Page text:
A sensitivity analysis was performed in order to assess the best variable combination regarding the prediction capacity. It demonstrated that a simple model, comprising only three variables, is capable of good prediction results (Figure 2). Indeed, the first 20 percent of susceptible area account for more than 50 percent of the burnt area in the prediction block (which was 1995–2004, predicted against a modeling block of 1975–1994).That number exceeds 80 percent if the susceptible area increases to 40 percent. These figures represent the two top-most susceptibility classes used in Portugal, “Very High” and “High.”


The methodological procedures leading to wildfire susceptibility assessment in mainland Portugal took place in a raster-based Geographic Information System, after preparation and transformation of the available information in vector format. Raster processing allows for greater ease of calculation and lower processing power requirements, given that a relatively small logical area has been chosen, of only 0.64 hectares per pixel.


The assumptions that guide this work are unchanged from previous research by Verde (2008) and Verde and Zêzere (2010). Specifically, this work assumes (1) The probability or likelihood of burned areas can be assessed quantitatively using statistical relationships between the areas burned in the past and a set of spatial databases; and (2) Wildfires, assessed by their burned areas, occur under conditions that can be characterized by the layers of the aforementioned databases, which will then be considered as conditioning factors (or predisposition factors) and integrated into the assumed model.


The adopted pixel size was 80 meters (0.64 hectares), a limitation imposed not only by the digital elevation model from which slopes were derived (http://www.fc.up.pt/pessoas/jagoncal/srtm/srtm.htm), but also by the scale of Corine Land Cover, which, at 1:100,000, made 80 meters an adequate pixel size.  Following our previous work, the model combined slope, land cover and historical data as a probability, derived from annual mapping of burnt areas, for the period of 1975 to 2004.


With a fairly long time series, favorability scores for the various classes of each variable in the model can be computed. With the exception of probability, for which model input values are percentages, favorability scores were calculated for all other variables for modeling (Chung and Fabbri, 1993, Fabbri et al., 2002).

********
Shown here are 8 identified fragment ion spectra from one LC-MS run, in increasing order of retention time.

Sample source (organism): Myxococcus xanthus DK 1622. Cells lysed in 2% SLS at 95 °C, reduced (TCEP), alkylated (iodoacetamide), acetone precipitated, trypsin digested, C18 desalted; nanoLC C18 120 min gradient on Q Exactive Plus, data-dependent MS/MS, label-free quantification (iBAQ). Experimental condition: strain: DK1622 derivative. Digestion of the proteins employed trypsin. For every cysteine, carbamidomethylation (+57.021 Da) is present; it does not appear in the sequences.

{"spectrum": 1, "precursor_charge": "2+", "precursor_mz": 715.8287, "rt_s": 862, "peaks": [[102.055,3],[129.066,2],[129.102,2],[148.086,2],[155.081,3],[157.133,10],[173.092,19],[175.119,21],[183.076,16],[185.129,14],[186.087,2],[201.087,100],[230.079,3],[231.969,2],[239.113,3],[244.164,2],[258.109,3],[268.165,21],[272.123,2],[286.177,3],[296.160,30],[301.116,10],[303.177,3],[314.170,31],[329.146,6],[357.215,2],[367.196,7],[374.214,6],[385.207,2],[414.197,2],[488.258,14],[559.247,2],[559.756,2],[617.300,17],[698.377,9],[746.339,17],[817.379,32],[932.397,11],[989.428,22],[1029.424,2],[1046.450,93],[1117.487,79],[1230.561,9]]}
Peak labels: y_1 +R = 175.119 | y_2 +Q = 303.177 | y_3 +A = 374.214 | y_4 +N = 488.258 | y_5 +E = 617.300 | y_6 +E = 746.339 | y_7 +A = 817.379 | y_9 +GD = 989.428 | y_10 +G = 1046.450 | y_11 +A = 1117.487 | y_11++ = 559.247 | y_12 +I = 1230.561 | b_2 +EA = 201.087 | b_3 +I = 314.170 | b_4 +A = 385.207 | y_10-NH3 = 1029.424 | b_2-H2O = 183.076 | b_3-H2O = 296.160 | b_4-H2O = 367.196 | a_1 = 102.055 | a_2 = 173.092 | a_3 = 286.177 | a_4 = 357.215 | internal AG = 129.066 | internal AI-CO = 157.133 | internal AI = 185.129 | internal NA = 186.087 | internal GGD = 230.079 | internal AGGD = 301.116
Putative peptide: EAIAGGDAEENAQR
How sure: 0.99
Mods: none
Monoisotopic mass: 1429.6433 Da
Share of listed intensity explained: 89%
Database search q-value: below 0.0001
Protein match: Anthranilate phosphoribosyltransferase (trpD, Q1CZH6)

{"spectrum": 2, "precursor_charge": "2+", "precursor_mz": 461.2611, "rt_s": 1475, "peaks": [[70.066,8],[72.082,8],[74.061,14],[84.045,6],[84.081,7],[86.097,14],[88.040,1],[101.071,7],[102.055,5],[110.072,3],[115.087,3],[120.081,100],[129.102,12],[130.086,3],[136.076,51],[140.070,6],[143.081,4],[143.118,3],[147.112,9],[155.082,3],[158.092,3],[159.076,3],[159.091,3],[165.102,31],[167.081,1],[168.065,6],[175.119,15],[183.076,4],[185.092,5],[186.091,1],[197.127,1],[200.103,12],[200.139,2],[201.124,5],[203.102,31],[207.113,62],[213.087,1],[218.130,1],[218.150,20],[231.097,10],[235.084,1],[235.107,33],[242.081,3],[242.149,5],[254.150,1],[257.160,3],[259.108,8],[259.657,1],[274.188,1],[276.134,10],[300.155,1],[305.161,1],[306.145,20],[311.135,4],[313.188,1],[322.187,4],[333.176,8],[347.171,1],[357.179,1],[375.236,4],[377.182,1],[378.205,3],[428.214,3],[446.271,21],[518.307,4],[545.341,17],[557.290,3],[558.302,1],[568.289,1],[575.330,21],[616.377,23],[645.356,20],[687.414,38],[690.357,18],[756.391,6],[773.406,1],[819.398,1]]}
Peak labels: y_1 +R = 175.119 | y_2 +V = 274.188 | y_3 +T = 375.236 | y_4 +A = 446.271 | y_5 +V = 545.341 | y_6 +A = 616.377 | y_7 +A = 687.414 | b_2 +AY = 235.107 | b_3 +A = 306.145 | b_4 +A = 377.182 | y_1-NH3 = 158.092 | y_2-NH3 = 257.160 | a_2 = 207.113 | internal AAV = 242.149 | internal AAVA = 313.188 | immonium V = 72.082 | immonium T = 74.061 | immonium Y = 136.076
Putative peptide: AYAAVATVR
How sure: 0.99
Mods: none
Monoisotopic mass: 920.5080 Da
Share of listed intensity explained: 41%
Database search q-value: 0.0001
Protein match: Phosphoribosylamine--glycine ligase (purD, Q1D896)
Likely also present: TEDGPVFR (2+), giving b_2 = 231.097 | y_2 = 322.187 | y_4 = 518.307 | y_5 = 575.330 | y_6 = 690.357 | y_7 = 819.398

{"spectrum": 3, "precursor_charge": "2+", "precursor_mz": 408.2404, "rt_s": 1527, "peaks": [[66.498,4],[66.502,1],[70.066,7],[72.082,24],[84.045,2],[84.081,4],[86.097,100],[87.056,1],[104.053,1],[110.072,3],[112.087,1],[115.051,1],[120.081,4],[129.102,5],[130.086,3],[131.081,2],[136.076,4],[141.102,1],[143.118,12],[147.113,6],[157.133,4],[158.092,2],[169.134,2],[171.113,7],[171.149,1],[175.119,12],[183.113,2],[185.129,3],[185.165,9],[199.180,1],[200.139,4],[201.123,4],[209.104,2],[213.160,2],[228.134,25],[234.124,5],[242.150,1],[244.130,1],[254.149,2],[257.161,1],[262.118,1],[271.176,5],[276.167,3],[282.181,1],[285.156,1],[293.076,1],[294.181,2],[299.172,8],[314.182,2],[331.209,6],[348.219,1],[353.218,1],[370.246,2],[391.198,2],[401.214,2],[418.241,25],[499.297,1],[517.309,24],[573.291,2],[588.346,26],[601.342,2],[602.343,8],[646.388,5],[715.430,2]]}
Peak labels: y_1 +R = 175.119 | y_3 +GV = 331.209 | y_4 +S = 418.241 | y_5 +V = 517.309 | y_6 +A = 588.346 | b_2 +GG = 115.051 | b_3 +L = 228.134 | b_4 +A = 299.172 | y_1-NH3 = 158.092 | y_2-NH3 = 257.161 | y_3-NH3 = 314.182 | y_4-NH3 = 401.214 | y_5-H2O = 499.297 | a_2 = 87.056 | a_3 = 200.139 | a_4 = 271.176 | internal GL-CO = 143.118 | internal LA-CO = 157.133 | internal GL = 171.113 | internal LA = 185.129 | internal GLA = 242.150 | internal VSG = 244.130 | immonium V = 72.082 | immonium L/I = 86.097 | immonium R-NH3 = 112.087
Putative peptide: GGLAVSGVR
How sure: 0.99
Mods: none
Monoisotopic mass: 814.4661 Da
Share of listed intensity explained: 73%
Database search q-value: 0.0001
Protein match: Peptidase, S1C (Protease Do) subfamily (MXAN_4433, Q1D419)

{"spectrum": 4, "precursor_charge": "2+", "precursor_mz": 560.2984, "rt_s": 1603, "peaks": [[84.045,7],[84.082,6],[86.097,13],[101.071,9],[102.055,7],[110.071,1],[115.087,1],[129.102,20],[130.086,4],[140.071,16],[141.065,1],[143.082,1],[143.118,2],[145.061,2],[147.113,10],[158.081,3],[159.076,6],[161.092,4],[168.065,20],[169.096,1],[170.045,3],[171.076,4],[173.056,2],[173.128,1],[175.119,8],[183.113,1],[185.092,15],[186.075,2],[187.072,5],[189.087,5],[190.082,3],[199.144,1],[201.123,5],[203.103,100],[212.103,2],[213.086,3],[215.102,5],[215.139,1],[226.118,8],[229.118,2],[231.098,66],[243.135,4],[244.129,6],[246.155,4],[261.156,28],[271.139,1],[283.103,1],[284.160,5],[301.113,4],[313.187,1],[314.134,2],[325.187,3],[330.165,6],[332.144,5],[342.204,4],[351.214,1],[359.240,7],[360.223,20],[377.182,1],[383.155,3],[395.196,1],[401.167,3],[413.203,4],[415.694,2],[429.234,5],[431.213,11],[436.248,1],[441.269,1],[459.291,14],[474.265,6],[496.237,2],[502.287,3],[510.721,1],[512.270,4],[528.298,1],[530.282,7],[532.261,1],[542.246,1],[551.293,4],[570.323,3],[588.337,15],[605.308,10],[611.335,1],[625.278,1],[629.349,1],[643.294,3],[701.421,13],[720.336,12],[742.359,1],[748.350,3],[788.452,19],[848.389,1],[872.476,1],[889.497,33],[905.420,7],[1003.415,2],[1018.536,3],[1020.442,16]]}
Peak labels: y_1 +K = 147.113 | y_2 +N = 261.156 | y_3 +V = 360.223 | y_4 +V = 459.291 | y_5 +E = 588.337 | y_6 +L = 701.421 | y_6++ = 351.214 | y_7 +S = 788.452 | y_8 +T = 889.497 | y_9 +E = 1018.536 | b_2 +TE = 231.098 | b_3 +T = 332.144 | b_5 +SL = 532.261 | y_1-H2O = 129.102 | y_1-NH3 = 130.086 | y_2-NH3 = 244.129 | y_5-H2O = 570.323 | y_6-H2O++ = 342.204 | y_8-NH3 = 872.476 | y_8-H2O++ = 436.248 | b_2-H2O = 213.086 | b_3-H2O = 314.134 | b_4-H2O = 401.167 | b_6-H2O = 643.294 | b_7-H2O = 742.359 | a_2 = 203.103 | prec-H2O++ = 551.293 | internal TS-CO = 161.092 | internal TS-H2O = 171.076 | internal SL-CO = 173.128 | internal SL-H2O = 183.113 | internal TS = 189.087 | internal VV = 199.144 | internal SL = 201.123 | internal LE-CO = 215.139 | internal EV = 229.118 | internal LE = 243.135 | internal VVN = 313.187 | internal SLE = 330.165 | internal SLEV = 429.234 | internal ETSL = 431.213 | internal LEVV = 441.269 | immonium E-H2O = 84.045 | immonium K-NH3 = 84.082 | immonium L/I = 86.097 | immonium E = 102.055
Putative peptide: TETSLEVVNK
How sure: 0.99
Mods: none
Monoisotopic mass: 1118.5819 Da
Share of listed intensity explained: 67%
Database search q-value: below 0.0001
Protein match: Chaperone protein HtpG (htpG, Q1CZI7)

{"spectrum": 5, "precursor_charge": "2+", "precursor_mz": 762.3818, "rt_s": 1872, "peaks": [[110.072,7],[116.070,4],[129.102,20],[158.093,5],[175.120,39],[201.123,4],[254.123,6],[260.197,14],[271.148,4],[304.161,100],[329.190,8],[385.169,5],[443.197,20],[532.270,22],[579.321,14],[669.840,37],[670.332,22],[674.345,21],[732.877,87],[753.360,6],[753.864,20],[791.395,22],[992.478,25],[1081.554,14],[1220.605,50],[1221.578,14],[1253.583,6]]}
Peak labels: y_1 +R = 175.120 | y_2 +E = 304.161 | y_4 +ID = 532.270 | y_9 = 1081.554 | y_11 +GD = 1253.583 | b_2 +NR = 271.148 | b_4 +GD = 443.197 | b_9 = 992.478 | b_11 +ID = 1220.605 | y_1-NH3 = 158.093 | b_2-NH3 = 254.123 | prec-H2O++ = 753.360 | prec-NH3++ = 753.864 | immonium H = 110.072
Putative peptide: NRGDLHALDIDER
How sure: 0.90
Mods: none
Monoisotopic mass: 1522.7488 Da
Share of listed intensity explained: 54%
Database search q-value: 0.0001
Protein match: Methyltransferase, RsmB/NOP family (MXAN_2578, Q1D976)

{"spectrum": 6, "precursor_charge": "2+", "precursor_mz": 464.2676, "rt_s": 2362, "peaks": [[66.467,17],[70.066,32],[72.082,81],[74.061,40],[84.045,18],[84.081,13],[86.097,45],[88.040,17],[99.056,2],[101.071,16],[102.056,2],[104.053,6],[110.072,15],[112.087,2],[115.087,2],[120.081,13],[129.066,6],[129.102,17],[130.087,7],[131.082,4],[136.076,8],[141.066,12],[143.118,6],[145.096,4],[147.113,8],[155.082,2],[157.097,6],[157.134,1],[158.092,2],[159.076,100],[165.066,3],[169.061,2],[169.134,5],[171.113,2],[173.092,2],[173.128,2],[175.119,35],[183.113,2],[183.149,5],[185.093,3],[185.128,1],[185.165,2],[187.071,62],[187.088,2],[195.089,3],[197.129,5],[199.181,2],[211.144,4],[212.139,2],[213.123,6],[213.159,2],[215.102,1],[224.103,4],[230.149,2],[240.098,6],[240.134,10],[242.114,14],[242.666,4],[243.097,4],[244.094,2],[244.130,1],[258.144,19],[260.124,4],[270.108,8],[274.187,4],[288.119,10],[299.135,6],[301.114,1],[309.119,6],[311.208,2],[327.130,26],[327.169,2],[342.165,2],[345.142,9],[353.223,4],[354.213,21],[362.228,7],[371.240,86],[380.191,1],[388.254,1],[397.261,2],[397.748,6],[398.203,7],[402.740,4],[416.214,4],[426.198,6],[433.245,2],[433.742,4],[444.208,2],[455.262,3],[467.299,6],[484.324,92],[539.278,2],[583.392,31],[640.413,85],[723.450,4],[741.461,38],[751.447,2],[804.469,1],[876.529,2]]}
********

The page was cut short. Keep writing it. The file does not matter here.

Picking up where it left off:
The calculation of favorability scores was made by weighting the number of burnt pixels against the number of pixels available to burn. For operational convenience, the result of this weighting is multiplied by 100 and rounded, thus avoiding performing GIS operations with decimal values, as seen in equation ​​1. Probability, as defined earlier, has favorability scores computed via equation 2.


the equation


In equation 1, above, Sfx represents the favorability score for variable x, with umAx being the total number of burnt pixels for variable x and x the pixel universe for raster variable x. In equation 2, f is the number of times each pixel has been burnt, and N is the number of years in the data series.


In the process of data integration, the susceptibility score of each and every raster unit, or pixel, was obtained through the multiplication of the favorability scores of all the variables present in that pixel. Following the scores computed for the variables previously presented, the data was reclassified in such a way that all pixels in a certain class would assume their score. Historical data, transformed into an annual probability (as discussed earlier), was integrated into the model along with the scores of all other variables, as shown in equations 3 and 4:


unique conditions


Where F() is the favorability function (previously described in [1]), pa is the annual probability, and Sf is the favorability score for each model variable.


For data analysis and support of some choices made in this work, success and prediction rates were calculated, and their curves were also plotted (Chung and Fabbri, 2005). Areas under the curve have also been calculated (Bi and Bennett, 2003, Liu and Li, 2005).


Success rates were computed by cross tabulation of the resulting maps and the burn scars considered in the model. For each favorability value, the number of burnt pixels was computed, assuming that the highest favorability score should correspond to the highest burnt area.  These scores were placed in descending order and afterwards plotted, crossing the percentage of burnt area and the percentage of total area. Prediction rates were computed in the same way, with the exception that burnt areas were those not considered in the model runs, for which they allow an independent validation.


Areas under the curve (AUC) can be used to verify which curves show the best results. As success and prediction curves are presented with percentages on their axis, the AUC can also be presented and interpreted as a percentage. To calculate the AUC for success and prediction curves, they were deconstructed into smaller rectangular areas and added together.